The guys funding Proposition Q should be ashamed of themselves. They are not funding a coherent plan to help the homeless, they’re just removing the only shelter they have in a massively insensitive way. Entrepreneurs, especially those who are successful on the scale of Moritz (net worth $3.1bn), have a responsibility to deliver on their platitudes that they want to “make the world a better place”. Homelessness has long been an issue in San Francisco, so why can’t these guys work together with the other Silicon Valley heroes and use their technology and influence to incentivise, fund, sponsor or create shelters and programs that provide a step to permanent accommodation for homeless individuals? I’m thinking along the lines of an X Prize  – get some great entrepreneurial minds to address the root causes of the problem, rather than attempting to hide the evidence of a broken system out of view. In this connected world, if we have the means, we should all work together for the greater good.

CSR = Win Win

In addition to the greater social benefit that CSR provides to the world at large, it also has an extremely positive impact on brand image, making you more appealing to investors and boosting the morale of both employees and stakeholders. The three main wins for enterprises generated by developing socially responsible practices are:

 

1. Morale & Recruitment

Employees want to feel like they are part of something more than a profit-turning machine, and a socially responsible company attracts higher standard of candidates when it comes to recruitment, as well as improving the morale of both existing employees and managements – the feeling of making the world a better place can work wonders for motivation.

2. Cost Saving

Committing to improving your companies’ stance on environment causes, such as cutting down on paper usage, waste or increasing recycling can help businesses – by reducing overheads.

3. Brand Value

Social entrepreneurship is important in the modern climate – especially when the general public – also known as your customers and clients – are becoming more and more socially aware and starting to base their decisions on charitable and socially responsible actions made by companies. Socially responsible companies are a more favourable option for cause-conscious consumers.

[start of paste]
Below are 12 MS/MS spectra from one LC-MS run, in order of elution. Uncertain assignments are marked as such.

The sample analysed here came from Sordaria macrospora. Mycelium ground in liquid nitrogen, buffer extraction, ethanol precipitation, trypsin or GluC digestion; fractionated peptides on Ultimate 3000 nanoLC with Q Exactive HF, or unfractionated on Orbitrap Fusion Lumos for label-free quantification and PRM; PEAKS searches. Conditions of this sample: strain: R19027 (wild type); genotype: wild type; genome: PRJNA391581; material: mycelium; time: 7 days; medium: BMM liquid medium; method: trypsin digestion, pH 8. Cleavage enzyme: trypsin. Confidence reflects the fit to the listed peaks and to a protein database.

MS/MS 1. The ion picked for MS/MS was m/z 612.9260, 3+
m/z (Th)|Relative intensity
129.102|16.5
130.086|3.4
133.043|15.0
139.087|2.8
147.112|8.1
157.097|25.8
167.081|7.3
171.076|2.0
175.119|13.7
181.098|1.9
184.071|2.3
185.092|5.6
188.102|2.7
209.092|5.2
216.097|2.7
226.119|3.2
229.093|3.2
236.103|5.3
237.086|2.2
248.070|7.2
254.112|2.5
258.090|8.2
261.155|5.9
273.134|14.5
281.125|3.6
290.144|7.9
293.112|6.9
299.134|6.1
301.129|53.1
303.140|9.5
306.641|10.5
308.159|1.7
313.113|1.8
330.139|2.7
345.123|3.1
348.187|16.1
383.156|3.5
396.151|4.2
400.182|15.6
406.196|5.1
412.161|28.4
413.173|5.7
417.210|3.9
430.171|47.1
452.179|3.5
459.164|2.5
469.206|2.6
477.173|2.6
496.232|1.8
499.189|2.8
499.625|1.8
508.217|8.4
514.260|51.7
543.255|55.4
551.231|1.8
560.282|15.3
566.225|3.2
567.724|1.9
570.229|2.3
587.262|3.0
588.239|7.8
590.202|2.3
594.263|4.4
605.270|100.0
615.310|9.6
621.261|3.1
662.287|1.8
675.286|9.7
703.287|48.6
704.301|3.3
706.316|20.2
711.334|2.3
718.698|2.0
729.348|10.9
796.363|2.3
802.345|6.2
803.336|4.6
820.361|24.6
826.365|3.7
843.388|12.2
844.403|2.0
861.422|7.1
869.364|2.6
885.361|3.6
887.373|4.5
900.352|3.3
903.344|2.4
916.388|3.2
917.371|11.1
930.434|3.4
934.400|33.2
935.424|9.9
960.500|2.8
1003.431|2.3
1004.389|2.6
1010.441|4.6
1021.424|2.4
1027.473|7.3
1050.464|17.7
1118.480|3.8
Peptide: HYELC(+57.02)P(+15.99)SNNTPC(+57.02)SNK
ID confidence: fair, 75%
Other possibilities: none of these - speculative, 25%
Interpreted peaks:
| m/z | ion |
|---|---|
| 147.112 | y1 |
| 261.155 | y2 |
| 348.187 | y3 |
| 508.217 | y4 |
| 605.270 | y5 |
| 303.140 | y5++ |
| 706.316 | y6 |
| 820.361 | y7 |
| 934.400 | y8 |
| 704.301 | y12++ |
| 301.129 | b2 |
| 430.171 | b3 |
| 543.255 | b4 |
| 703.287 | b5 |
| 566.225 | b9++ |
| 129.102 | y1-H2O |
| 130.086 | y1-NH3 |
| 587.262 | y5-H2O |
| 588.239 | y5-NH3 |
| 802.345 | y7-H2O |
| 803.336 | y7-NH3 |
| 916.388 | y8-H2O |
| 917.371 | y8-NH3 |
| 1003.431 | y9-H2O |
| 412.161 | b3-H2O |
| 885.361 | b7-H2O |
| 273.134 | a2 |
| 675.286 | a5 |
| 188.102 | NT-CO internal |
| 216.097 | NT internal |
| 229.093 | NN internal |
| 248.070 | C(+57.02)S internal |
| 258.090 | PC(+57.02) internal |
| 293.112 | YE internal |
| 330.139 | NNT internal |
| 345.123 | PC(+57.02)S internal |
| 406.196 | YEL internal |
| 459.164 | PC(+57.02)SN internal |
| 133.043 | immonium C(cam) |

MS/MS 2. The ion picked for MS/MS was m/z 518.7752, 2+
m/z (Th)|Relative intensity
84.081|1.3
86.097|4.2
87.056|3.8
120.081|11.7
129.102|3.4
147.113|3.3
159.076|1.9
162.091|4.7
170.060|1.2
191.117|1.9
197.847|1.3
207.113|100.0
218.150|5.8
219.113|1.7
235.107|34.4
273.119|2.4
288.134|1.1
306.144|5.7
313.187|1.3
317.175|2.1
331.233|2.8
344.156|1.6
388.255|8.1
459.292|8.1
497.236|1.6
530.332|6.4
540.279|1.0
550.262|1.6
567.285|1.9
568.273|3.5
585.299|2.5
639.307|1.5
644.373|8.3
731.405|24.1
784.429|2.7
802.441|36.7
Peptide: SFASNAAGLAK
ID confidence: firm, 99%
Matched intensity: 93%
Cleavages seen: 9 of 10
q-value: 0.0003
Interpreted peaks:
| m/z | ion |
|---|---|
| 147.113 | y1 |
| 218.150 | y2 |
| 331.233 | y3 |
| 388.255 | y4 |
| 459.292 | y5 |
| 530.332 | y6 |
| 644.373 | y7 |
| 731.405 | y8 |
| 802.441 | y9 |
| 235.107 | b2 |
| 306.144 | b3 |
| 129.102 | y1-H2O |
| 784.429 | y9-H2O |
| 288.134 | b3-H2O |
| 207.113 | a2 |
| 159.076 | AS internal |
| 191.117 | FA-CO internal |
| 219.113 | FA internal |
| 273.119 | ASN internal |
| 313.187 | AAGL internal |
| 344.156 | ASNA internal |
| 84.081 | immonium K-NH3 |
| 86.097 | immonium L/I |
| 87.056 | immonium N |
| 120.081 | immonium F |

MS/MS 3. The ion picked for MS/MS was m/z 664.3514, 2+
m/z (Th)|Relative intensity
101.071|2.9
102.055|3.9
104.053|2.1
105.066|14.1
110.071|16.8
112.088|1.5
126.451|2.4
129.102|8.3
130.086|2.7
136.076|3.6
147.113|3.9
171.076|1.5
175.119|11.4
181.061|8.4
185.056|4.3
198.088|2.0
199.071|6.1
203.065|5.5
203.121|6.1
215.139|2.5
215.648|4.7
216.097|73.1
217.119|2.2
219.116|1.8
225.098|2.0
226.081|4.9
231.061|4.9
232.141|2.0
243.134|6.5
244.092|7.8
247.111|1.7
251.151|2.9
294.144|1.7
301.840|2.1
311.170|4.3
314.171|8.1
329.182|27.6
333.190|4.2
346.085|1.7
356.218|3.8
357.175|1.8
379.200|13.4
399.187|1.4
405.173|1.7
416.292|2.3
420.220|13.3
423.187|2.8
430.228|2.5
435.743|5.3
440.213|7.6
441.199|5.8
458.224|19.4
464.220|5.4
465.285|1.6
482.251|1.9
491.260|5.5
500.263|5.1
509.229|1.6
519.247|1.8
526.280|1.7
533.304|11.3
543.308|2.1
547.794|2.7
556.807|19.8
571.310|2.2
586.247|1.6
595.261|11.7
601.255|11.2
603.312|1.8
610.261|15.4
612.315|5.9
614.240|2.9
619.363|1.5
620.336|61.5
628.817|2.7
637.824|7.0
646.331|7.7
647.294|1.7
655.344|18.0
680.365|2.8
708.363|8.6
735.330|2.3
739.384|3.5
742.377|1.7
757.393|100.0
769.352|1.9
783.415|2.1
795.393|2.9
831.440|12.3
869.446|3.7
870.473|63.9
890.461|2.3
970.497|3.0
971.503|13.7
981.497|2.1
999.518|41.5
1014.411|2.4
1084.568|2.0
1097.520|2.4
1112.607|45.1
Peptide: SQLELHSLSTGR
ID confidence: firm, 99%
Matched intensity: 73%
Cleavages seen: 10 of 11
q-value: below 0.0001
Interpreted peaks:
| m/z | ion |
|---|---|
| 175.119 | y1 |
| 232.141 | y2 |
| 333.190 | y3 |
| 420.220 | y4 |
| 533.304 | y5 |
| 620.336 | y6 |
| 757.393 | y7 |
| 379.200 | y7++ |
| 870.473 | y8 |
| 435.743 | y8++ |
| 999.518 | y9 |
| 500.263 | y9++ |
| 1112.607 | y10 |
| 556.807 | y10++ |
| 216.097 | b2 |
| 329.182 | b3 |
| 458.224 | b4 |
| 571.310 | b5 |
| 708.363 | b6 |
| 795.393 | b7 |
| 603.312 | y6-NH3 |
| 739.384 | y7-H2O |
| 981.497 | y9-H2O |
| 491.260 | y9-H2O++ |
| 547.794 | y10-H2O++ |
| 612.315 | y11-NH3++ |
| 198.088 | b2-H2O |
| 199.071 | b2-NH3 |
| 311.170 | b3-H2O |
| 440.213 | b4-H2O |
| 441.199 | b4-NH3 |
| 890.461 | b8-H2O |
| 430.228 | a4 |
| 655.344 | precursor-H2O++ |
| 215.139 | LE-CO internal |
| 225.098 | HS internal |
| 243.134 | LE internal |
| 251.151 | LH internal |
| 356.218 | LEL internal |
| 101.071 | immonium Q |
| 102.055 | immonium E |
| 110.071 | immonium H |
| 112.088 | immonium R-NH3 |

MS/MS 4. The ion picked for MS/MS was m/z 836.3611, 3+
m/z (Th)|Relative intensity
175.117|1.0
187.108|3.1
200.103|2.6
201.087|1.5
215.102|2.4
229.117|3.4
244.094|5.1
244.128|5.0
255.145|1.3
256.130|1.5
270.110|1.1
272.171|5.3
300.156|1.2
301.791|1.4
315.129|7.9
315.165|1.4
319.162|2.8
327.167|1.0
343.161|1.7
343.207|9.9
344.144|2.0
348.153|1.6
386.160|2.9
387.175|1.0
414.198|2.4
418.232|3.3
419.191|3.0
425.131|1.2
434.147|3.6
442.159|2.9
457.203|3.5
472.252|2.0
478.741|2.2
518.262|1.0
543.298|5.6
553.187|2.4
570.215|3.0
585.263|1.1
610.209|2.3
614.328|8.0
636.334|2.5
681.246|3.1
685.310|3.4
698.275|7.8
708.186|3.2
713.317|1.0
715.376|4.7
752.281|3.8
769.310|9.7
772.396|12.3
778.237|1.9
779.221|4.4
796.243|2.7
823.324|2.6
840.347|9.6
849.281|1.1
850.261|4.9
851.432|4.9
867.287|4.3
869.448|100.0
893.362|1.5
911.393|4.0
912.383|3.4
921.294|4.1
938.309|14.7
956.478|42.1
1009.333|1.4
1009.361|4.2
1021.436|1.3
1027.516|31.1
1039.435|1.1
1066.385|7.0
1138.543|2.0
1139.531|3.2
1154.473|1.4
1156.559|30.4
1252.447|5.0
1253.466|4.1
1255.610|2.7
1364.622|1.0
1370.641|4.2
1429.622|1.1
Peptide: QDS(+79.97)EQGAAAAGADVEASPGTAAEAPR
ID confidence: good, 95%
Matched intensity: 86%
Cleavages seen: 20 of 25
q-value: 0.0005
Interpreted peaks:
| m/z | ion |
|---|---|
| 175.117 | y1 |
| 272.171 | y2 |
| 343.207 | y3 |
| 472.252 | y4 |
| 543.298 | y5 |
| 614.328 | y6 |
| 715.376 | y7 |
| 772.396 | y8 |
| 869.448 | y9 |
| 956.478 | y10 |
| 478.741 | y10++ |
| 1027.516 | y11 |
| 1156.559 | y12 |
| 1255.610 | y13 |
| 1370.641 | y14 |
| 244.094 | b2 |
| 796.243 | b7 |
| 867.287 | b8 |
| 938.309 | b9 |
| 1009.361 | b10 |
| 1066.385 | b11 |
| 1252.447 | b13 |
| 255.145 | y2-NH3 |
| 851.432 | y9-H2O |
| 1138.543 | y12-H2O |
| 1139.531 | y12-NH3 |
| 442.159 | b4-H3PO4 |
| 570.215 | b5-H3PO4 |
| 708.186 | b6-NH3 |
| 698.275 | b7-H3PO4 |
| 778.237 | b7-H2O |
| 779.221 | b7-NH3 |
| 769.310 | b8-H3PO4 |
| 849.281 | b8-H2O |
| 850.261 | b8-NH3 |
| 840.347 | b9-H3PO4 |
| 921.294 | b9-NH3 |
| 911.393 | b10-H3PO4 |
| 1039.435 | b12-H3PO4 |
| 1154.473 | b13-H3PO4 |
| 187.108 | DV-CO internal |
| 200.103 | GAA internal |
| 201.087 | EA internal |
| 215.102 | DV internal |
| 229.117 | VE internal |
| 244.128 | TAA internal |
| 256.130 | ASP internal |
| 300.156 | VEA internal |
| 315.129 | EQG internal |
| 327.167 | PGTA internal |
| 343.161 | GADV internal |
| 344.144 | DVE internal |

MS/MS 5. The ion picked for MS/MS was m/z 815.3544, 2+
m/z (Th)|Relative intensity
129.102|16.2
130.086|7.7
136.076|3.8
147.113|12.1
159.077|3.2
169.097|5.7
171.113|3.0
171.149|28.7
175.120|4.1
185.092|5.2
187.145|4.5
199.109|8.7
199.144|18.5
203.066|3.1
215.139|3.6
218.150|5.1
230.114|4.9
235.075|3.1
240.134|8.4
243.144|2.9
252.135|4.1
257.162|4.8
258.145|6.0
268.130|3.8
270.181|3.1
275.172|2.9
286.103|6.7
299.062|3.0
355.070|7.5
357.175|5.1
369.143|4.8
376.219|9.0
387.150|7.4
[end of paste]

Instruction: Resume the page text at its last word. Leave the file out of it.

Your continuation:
I’m reminded of a Steve Jobs Quote:

“Technology is nothing. What’s important is that you have faith in people, that they’re basically good and smart, and if you give them the tools they’ll do wonderful things with them”

In an increasingly socially aware world it’s time for all of us to take responsibility for our actions and make smarter choices.

Google Pixel: The iPhone Killer?

This week’s news is all about Google’s Pixel: the new phone from Google – and from what i’ve seen so far they have pretty much nailed it! After a few disappointing weeks of tech news – Snap Inc. and Apple, I’m looking at you – we finally seem to be seeing some real innovation and progress in the mobile sector. So, what’s on offer?

AI Is King

Google Assistant is the Pixel phone’s USP, and they have placed it at the heart of the user experience. In a highly competitive market, where Apple and Samsung dominate (but neither have been able to crack the integrated and intelligent personal assistant), AI is the new battleground.

Earlier this year, I wrote about the competitive advantage of AI incorporation, and how this technology will eventually be used to interlink many products from a single company. It now looks like Google is positioning itself to do exactly that, with Pixel Phone and Home Speaker working in unison to bring the Google Assistant to life.